Legislature won’t derail Dallas-to-Houston bullet train

Legislature won’t derail Dallas-to-Houston bullet train : AUSTIN — A proposed bullet train between Dallas and Houston has survived a budgeting measure that could have derailed the push for Texas to have a high-speed rail line.

On Thursday, budget writers removed a Senate-inserted rider in the spending plan that said the Texas Department of Transportation couldn’t spend any state money on “subsidizing or assisting in the construction of high-speed passenger rail.”

Backers of the planned 240-mile line had said the provision would have effectively killed the privately funded endeavor. High-speed rail opponents, however, said they were simply trying to ensure that the state wouldn’t bail out the costly project if private funds dry up.

The two-sentence provision in the massive $210 billion state spending plan had proved nettlesome in late-session budget negotiations, pitting rural lawmakers against those who represent Texas’ two biggest metropolitan areas.

And though the language was deleted on a 6-4 vote of the conference committee negotiating the final budget, it wasn’t without stern warnings from project opponents.

“We’re being sold a potential bill of goods,” said Sen. Charles Schwertner, R-Georgetown. “In the long term, the citizens and the taxpayers are going to be left holding the hook.”

Barring any further maneuvering in the Legislature’s final days, it appears that the high-speed rail proposal could emerge from the session unscathed.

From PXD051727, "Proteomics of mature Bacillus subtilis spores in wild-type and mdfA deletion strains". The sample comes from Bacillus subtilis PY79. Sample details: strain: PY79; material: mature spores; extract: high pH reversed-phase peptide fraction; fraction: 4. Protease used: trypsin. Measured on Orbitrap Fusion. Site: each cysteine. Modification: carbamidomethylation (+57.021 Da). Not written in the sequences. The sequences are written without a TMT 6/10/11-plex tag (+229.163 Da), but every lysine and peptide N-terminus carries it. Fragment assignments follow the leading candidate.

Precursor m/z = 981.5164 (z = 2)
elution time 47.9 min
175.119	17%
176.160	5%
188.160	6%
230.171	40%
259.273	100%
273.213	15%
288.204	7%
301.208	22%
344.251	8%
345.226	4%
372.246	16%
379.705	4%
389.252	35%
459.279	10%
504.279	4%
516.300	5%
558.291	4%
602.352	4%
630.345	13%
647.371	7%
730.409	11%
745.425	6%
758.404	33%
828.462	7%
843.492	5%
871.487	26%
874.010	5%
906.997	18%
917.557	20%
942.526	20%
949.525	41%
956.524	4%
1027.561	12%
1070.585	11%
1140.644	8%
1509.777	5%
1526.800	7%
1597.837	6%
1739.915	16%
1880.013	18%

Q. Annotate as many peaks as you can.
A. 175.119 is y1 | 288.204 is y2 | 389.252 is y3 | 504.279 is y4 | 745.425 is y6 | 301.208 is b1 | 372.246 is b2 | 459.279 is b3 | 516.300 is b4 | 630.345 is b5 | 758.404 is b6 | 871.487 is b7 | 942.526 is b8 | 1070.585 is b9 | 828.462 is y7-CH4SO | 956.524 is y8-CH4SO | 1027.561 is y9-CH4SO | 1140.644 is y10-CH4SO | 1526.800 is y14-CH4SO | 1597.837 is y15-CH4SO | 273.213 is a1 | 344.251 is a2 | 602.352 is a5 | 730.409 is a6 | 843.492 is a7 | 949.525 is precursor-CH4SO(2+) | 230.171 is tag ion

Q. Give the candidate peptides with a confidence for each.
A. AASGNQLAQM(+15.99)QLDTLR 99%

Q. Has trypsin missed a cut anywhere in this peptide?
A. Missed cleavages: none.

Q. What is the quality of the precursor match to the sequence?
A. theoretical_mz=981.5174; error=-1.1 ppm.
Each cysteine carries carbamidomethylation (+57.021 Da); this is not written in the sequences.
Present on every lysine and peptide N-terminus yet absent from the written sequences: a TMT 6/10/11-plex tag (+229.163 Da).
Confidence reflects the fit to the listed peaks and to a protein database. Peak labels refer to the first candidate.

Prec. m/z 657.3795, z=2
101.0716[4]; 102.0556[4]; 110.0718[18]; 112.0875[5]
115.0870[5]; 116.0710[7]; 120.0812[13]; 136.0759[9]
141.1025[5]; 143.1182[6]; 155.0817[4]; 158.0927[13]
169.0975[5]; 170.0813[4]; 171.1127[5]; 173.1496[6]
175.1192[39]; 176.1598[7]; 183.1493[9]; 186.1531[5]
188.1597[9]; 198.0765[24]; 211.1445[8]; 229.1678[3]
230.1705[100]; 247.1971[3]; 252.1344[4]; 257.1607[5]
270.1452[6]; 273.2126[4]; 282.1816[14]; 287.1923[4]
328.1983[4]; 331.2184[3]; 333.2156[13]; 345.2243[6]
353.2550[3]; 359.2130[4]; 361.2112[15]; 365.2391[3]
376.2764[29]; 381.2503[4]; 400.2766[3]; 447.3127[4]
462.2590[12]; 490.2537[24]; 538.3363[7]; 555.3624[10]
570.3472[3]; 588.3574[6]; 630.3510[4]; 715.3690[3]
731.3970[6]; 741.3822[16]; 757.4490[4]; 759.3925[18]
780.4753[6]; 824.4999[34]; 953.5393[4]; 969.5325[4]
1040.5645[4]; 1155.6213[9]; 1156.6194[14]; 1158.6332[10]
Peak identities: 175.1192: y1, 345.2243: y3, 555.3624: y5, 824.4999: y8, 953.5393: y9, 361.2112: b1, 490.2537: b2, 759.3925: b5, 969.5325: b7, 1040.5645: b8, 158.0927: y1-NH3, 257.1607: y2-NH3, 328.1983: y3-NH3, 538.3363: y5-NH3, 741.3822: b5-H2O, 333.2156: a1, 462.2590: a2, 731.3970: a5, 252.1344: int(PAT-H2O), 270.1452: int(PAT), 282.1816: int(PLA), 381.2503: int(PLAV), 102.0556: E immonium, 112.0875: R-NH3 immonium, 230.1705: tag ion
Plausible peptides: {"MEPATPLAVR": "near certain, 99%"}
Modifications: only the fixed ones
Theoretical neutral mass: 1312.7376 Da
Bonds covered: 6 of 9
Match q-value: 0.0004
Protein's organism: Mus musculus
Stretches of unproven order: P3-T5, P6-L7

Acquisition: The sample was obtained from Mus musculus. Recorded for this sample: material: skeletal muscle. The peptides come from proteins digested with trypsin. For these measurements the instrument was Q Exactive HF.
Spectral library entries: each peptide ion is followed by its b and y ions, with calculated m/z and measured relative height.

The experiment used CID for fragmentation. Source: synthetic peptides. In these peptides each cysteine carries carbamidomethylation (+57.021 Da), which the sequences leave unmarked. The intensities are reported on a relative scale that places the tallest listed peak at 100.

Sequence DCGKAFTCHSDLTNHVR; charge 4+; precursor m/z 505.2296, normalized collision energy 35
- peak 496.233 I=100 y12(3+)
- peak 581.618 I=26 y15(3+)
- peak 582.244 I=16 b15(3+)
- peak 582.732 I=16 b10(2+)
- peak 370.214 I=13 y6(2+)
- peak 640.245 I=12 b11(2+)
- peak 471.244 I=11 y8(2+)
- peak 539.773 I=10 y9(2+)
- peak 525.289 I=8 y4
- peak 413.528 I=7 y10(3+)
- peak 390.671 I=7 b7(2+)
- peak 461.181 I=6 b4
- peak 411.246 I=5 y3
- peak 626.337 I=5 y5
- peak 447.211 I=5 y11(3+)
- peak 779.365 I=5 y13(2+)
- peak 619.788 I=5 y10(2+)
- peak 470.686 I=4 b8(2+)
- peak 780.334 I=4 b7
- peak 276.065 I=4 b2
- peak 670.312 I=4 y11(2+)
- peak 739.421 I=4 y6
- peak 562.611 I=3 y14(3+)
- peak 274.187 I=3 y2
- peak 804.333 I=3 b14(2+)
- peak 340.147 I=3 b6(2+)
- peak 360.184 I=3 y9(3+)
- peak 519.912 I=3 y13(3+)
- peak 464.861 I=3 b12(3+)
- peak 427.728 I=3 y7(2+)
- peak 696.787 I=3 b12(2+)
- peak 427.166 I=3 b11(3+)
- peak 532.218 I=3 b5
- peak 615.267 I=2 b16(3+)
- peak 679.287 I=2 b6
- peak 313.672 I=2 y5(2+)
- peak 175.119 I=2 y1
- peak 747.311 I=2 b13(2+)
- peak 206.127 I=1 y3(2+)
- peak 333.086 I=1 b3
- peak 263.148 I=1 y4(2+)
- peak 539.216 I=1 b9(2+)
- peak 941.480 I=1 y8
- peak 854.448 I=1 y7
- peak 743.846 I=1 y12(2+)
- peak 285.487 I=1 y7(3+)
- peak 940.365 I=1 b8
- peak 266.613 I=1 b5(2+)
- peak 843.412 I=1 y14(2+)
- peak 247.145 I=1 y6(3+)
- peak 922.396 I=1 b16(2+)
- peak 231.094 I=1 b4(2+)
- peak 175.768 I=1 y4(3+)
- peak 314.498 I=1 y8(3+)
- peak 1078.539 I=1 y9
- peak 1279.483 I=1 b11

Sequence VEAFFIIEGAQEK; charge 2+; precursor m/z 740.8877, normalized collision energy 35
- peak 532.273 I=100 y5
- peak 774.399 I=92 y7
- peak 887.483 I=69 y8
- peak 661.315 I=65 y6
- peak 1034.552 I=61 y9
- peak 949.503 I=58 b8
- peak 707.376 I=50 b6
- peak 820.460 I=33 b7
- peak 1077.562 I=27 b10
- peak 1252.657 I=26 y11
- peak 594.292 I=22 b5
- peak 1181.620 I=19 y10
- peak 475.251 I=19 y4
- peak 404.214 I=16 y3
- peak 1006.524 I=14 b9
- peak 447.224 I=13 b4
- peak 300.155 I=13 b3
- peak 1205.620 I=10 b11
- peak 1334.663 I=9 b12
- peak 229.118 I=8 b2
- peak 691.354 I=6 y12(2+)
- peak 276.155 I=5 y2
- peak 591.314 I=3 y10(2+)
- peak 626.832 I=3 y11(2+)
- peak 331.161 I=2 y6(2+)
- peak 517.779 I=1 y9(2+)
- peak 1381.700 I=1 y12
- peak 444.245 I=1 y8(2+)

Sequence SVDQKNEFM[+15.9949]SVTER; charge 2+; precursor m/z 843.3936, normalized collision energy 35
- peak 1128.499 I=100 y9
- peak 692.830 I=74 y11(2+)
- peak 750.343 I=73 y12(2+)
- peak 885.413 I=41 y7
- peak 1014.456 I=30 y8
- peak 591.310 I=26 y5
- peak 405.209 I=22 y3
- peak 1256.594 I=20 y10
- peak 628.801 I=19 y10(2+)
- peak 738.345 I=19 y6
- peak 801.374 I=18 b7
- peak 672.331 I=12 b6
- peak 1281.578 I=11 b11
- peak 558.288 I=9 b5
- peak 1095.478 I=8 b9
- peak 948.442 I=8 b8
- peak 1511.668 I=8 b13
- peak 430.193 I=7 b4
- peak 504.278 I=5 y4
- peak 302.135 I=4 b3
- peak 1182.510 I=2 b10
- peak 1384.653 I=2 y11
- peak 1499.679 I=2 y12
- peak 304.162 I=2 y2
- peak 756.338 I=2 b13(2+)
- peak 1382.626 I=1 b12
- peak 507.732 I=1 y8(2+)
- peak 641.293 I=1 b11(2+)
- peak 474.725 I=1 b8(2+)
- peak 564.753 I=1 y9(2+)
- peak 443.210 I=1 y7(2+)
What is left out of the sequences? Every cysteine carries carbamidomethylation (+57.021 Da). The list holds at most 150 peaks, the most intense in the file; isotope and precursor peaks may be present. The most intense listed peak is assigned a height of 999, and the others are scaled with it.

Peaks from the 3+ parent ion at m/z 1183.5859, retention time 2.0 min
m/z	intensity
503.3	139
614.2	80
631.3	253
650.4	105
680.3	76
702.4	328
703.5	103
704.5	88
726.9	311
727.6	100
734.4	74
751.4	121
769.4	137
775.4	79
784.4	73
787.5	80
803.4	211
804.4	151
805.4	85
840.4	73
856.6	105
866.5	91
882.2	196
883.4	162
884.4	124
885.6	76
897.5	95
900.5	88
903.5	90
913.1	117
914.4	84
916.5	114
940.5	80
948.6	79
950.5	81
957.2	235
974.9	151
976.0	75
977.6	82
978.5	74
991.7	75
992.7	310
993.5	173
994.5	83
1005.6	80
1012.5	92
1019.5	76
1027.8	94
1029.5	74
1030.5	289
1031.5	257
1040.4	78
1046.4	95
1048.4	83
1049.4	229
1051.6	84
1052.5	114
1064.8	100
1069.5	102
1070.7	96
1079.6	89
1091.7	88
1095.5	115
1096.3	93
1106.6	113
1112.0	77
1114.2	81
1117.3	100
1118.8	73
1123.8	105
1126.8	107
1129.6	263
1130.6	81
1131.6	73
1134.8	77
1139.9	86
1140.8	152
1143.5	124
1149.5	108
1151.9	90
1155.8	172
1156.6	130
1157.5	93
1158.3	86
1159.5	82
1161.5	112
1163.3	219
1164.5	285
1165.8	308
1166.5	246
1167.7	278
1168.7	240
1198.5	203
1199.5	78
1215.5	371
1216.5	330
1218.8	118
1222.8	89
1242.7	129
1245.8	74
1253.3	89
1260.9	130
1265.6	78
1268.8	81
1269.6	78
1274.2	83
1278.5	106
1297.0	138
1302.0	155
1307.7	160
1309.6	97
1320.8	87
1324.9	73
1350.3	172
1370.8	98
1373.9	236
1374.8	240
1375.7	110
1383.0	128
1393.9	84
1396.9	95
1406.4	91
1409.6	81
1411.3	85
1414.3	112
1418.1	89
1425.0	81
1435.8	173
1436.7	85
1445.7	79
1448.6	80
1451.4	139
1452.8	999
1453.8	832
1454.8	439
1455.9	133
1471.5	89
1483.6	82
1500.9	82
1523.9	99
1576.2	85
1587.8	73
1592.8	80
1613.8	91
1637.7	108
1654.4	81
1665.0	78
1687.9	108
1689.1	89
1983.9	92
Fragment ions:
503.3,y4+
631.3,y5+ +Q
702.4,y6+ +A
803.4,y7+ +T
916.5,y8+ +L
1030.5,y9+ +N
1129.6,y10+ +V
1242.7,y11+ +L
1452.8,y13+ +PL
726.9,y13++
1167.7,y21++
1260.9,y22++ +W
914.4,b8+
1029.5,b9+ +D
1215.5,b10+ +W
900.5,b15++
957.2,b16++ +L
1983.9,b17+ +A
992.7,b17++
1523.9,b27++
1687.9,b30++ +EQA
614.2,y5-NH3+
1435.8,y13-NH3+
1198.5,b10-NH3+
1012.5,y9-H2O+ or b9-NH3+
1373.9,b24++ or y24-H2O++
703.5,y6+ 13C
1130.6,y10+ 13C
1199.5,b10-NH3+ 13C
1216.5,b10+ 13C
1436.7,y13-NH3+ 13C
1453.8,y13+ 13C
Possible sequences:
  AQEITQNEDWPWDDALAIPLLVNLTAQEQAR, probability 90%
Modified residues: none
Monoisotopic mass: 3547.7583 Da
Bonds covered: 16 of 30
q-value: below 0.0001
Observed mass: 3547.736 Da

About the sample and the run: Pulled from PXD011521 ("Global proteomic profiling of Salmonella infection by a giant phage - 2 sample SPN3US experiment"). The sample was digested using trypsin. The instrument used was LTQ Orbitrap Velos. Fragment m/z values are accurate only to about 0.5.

The plan to create a privately funded 90-minute train ride between Dallas and Houston has drawn increasing attention. Company officials have said the train — estimated to cost about $10 billion — could be running by 2021.

The effort has been pitched as a traffic reliever to Interstate 45 and a potential boon to development near downtown Dallas.

Backers said the budget provision would have hamstrung the project, since the Transportation Department’s expertise and oversight are needed for key elements. And Texas Central Railway said in a written statement late Thursday that it was grateful for the conference committee’s vote.

“We believe it is a vote that embraces private enterprise’s commitment to provide innovative solutions to the infrastructure needs of a prosperous and growing Texas,” the company said.

Rural landowners and elected officials along the proposed route have rallied against the effort in recent months. They’ve expressed concern about the use of eminent domain and the prospect that the tracks will split communities.

And with time of the essence, they took their fight to the Legislature.

But bills aimed at stopping or slowing the project appear bottled up in both the House and the Senate. And with the budget rider shot down, Schwertner predicted that Texans “will rue the day” that they didn’t stop the project when they could.

 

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